Note that there was no official release of the QFG4 soundtrack, but you can download all the tracks at QuestStudios and various other sites for classic gaming.
8) “Title Theme” (The Legend of Zelda: Ocarina of Time)
Everyone adores Ocarina of Time’s soundtrack, and for good reason. The title track is not even in my top five for the soundtrack, which is a testament to just how incredible the whole soundtrack is, as the beautiful piano and ocarina melodies imbue all the aspects of adventure and exploration as Link rides around the menu screen on Epona. Those first few notes are a sucker punch of nostalgia among any gamers lucky enough to have grown up with one of the greatest games ever made.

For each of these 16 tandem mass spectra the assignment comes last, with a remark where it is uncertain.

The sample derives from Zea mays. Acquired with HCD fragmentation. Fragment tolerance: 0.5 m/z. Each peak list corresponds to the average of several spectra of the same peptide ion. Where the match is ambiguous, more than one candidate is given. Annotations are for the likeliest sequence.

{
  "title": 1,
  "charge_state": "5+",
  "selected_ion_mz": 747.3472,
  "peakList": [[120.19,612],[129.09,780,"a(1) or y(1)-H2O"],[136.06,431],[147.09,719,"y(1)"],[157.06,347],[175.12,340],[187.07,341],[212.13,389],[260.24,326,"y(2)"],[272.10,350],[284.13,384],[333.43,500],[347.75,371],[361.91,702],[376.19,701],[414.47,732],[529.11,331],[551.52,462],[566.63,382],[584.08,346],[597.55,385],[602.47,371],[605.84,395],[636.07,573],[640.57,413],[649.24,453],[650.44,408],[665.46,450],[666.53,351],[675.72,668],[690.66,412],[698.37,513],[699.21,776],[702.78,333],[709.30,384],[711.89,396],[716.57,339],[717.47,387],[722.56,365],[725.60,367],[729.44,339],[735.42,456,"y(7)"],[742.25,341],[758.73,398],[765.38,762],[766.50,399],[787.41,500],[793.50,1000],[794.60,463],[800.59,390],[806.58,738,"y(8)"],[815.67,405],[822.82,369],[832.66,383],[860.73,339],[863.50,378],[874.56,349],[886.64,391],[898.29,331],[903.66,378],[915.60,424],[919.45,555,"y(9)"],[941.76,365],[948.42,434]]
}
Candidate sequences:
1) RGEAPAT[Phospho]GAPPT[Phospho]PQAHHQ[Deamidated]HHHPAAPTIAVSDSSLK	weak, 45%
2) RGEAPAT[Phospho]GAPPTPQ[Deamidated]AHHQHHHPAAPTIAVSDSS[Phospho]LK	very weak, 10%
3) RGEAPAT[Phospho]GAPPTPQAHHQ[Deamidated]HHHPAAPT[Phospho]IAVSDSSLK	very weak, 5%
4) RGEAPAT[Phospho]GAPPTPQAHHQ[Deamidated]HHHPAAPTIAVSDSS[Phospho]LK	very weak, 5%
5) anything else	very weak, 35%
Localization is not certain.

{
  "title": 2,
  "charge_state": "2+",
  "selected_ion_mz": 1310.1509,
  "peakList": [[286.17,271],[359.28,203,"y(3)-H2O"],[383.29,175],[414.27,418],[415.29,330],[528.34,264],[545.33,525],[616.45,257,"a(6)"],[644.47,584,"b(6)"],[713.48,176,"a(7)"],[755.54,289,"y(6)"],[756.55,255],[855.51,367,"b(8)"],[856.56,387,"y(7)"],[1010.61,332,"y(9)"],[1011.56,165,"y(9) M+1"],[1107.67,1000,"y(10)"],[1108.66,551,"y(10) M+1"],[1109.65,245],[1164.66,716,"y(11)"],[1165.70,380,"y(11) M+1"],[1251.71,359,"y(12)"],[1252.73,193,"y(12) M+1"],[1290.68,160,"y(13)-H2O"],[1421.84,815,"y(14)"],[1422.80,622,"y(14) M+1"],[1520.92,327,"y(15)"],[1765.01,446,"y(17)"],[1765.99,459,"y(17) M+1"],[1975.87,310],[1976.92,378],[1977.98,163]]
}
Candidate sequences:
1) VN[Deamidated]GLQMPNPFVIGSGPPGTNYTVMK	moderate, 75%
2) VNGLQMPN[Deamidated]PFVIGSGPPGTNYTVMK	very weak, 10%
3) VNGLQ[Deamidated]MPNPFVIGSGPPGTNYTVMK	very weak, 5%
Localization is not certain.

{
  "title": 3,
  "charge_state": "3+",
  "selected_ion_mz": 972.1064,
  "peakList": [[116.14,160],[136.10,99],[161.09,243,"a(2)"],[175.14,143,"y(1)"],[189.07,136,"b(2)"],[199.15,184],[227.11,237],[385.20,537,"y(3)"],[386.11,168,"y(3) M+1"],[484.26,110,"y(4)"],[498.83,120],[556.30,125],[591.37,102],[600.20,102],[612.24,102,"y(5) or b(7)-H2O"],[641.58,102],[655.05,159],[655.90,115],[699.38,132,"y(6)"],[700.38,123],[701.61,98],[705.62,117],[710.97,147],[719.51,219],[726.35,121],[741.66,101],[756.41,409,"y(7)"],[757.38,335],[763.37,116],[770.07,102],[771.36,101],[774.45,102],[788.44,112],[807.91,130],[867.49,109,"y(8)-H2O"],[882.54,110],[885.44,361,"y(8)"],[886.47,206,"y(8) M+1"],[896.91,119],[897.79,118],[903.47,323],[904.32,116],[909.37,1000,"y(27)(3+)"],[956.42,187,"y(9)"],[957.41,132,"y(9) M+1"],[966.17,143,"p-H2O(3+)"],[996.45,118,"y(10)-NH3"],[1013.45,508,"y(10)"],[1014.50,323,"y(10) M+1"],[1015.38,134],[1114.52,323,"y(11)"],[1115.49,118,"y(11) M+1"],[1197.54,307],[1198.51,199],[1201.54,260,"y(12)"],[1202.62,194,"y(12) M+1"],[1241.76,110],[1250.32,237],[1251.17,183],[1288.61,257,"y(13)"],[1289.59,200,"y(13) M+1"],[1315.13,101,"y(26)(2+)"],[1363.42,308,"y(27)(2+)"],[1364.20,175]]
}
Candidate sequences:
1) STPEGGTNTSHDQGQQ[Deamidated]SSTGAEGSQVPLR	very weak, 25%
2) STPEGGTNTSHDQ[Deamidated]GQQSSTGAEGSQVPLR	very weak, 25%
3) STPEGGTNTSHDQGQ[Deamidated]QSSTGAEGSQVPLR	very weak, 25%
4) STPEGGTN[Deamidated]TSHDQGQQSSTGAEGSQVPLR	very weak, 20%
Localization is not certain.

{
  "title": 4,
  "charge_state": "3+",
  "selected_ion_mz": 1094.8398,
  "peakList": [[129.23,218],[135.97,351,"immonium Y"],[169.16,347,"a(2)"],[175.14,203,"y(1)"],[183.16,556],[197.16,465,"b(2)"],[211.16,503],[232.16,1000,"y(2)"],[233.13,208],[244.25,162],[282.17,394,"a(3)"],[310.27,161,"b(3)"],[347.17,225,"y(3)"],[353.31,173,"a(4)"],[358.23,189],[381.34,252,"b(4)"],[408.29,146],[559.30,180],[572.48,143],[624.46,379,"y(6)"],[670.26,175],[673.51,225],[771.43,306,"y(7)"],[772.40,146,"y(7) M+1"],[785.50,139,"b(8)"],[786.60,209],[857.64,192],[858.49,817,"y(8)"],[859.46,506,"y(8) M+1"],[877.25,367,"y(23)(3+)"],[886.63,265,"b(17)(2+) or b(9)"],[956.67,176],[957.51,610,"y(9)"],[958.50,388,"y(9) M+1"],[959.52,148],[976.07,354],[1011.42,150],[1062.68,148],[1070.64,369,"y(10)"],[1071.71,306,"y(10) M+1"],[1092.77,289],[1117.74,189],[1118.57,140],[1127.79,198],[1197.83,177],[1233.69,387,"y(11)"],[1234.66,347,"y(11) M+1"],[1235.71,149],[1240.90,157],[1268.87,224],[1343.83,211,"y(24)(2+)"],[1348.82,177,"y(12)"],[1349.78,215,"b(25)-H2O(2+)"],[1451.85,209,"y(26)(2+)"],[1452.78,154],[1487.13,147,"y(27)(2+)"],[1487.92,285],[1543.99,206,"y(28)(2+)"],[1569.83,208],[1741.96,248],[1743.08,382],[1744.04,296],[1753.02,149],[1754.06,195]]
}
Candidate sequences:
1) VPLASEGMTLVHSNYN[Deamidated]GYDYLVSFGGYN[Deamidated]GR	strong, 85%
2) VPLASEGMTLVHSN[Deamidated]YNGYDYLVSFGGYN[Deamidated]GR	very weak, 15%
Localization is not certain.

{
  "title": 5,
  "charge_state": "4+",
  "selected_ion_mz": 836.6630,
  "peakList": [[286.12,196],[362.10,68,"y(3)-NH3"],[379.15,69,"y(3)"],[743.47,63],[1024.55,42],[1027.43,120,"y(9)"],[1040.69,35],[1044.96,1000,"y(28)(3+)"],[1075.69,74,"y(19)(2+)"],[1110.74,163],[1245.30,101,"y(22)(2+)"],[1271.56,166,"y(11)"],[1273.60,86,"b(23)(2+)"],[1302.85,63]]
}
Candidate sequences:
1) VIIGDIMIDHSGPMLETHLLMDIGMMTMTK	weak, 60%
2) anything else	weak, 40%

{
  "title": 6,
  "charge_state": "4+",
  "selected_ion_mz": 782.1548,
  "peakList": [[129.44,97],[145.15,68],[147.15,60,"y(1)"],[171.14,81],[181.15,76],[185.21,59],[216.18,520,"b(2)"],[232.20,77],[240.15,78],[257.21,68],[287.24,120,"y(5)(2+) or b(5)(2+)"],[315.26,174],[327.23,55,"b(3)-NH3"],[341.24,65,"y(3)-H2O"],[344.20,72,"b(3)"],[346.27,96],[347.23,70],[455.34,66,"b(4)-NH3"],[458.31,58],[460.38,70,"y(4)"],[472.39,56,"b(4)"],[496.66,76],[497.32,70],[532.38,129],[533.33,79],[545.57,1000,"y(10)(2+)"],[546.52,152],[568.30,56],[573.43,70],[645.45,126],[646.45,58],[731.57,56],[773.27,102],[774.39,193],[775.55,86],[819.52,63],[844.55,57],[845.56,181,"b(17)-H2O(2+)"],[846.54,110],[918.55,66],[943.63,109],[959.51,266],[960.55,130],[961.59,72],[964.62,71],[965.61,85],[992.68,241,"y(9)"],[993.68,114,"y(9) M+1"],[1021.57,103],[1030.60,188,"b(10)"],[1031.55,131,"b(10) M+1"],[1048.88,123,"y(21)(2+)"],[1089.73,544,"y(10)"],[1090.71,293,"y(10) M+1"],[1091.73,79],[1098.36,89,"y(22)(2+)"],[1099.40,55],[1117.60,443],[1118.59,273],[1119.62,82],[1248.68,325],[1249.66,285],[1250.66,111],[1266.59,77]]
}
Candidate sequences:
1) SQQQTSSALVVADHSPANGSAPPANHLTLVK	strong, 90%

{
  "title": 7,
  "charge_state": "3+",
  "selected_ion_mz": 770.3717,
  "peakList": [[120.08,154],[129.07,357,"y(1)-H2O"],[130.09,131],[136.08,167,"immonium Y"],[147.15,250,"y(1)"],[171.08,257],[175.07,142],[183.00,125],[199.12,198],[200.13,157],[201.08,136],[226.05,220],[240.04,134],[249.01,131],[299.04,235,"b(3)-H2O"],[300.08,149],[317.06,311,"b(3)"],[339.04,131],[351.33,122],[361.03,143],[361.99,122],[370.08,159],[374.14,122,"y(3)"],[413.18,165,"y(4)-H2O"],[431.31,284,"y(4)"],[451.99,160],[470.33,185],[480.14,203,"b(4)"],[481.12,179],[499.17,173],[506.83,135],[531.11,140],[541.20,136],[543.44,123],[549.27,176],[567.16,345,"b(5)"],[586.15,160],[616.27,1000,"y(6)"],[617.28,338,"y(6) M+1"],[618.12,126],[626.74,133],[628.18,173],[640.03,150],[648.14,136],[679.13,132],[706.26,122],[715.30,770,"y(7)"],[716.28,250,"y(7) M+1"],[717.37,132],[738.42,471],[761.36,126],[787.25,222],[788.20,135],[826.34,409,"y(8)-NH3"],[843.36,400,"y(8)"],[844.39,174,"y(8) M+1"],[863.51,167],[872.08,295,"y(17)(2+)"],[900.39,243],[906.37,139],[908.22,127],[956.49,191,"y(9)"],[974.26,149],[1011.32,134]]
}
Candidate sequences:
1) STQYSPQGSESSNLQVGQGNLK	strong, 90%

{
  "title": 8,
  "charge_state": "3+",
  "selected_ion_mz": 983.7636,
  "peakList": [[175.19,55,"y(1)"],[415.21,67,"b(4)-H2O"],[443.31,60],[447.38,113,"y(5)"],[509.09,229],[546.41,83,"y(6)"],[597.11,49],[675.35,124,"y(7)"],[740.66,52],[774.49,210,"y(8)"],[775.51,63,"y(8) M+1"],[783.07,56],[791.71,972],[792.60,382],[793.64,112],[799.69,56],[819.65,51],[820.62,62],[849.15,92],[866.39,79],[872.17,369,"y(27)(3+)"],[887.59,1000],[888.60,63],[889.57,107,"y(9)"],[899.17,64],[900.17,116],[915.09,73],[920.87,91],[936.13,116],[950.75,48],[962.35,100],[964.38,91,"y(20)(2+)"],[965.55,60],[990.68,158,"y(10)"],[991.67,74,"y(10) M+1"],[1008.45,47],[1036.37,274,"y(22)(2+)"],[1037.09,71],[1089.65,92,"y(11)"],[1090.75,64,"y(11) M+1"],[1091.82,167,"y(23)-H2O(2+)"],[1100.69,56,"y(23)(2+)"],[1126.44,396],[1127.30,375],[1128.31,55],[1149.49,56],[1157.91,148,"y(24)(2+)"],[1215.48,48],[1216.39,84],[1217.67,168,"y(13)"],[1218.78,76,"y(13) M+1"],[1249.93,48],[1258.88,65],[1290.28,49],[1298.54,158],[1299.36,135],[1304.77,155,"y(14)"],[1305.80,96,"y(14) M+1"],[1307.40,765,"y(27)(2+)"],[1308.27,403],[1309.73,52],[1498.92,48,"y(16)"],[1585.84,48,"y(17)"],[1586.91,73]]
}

7) “Grabbag” (Duke Nukem 3D)
So turns out that our ridiculous 80s-90s action hero Duke Nukem doesn’t translate well to modern audiences or gaming anymore, but that’ll never take away the sheer greatness that was Duke Nukem 3D. That classic rock themed title track was one of the first video game songs I obsessed over and downloaded in .midi format. The surprisingly great Nintendo 64 port smartly kept the theme song mostly intact, but the crunchy original is still the best. Come get some!
6) “Main Theme” (The Whispered World)
When Tim Schafer mentioned that most adventure games nowadays were being made in Germany in his Double Fine Adventure kickstarter video, he was probably giving a lot of credit to Daedalic Entertainment. Those crafty Germans have quietly created some of the best and most beautiful adventure games I’ve ever played, in art, music, and gameplay. The Main Theme of The Whispered World is the first impression you get, and it immediately sets the tone of both an epic adventure and an intensely personal story as the hard piano and melancholy flute battle each other beautifully for your ear’s attention.
5) “Vigil” (Mass Effect)